Magazine article The Sondheim Review

Into the Score

Magazine article The Sondheim Review

Into the Score

Article excerpt

Woods' cast recordings ensure the show will live "ever after"

Less than a week after the Broadway opening of Stephen Sondheim and James Lapine's Into the Woods, on Nov. 5, 1987, the cast of the show went into a studio to create the first commercial recording of Sondheim's soon-to-be Tony Award-winning score. The cast resembled a Sondheim repertory company. Merle Louise, who played Cinderella's Mother, Little Red Riding Hood's Grandmother and the Giant, had originated the roles of Susan in Company (1970) and Sweeney Todd's Beggar Woman (1979). Cinderella's Father was played by Edmund Lyndeck, the original Judge Turpin in Sweeney Todd. Four cast members from Sunday in the Park with George (1984) - Barbara Bryne (the Old Lady/Blair Daniels), Danielle Ferland (Louise), Robert Westenberg (Soldier/ Alex) and Bernadette Peters (Dot/Marie) - were in the Into the Woods company, with Bryne as Jack's Mother, Ferland as Little Red, Westenberg as the Wolf and Cinderella's Prince and, of course, Peters as the Witch. Joy Franz, who played Cinderella's Stepmother, would sing on the original cast recording of Assassins (1991) and Tom Aldredge, doubling as the Narrator and the Mysterious Man, later originated the role of Doctor Tambourri in Russian (1994).

For two days, the cast, led by Jay David Saks - a protégé of Thomas Z. Shepard, the producer of Follies in Concert (1985) and the original cast recordings of Merrily We Roll Along (1981) and several other Sondheim shows - labored to condense Sondheim's richly layered score to 19 tracks of music that became 6796-1-RC for the RCA Victor catalog. Packaged in a handsome gatefold sleeve, the original LP was released in January 1988 and included an insert of the complete libretto, illustrated with costume sketches by Tony nominee Ann Hould-Ward. It earned a fifth cast album Grammy for Sondheim and was the first of five awards to date in the same category for Saks. A cassette version was issued, followed by a CD release in October 1990. Though the recording fit on one disk, like Sunday in the Park with George, it was packaged in a double-disk jewel case to accommodate the extremely thick libretto.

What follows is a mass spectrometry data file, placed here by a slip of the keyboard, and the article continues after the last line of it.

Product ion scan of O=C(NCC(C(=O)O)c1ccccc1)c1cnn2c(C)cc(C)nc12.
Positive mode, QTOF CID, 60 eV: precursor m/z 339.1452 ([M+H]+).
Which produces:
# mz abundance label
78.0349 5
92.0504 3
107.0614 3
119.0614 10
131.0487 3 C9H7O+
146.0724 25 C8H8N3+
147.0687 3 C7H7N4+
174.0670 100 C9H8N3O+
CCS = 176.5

Prior to opening on Broadway, demo recordings of various songs were made, and three of these early concepts - "Giants in the Sky," "Back to the Palace" and "Boom Crunch" - were included as bonus tracks on a 2007 re-release of the CD. The first features John Cameron Mitchell delivering a patter-style introduction before segueing into the more familiar "Giants" melody with discarded lyrics; the second has Kim Crosby as a less proactive palace-bound Cinderella; and in the third, Maureen Moore sings a more arch and atonal Witch's judgment on the other characters. (In Look, I Made a Hat, Sondheim provides the lyrics and discusses the reasons for axing all three. He also includes two discarded songs, "I Wish" and "Rainbows," from a proposed 1980s film adaptation for which studio demos were recorded, but were never commercially released. A third track, "Hello, Little Girl," also exists from this film score demo.) This expanded 22-track version is now the standard edition, re-released in 2011 in an "econopack" cardboard sleeve (sans libretto), which was included in "Broadway in a Box," a 25-title musical theatre starter set of essential scores from Masterworks Broadway, released in October 2012.

In 1990 Into the Woods had its first U.K. production at London's Phoenix Theatre. The cast included Side by Side by Sondheim star Julia McKenzie as the Witch, Jacqui Dankworth as Cinderella (she's the daughter of Cleo Laine, who played the Witch in the show's 1988 U.S. national tour) and Imelda Staunton as the Baker's Wife. (Look for an interview with film star Staunton on p. 31 in this issue.) Jay Records founder John Yap produced a 33-track London cast recording (the prologue accounting for the first nine tracks) for RCA Victor (60752-2-RC). The presence of British accents lends a festive element to the proceedings, and the disk marks the first appearance of "Our Little World," a duet for Rapunzel and the Witch, which has become an optional song for all subsequent productions. …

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